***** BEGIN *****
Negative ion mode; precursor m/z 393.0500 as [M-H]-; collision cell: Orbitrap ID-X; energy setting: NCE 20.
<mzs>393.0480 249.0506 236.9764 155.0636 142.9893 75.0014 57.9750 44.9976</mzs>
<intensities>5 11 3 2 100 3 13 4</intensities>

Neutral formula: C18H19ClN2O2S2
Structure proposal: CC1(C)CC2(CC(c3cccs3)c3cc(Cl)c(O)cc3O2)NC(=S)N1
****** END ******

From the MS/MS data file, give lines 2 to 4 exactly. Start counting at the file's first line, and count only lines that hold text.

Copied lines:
<mzs>393.0480 249.0506 236.9764 155.0636 142.9893 75.0014 57.9750 44.9976</mzs>
<intensities>5 11 3 2 100 3 13 4</intensities>

Neutral formula: C18H19ClN2O2S2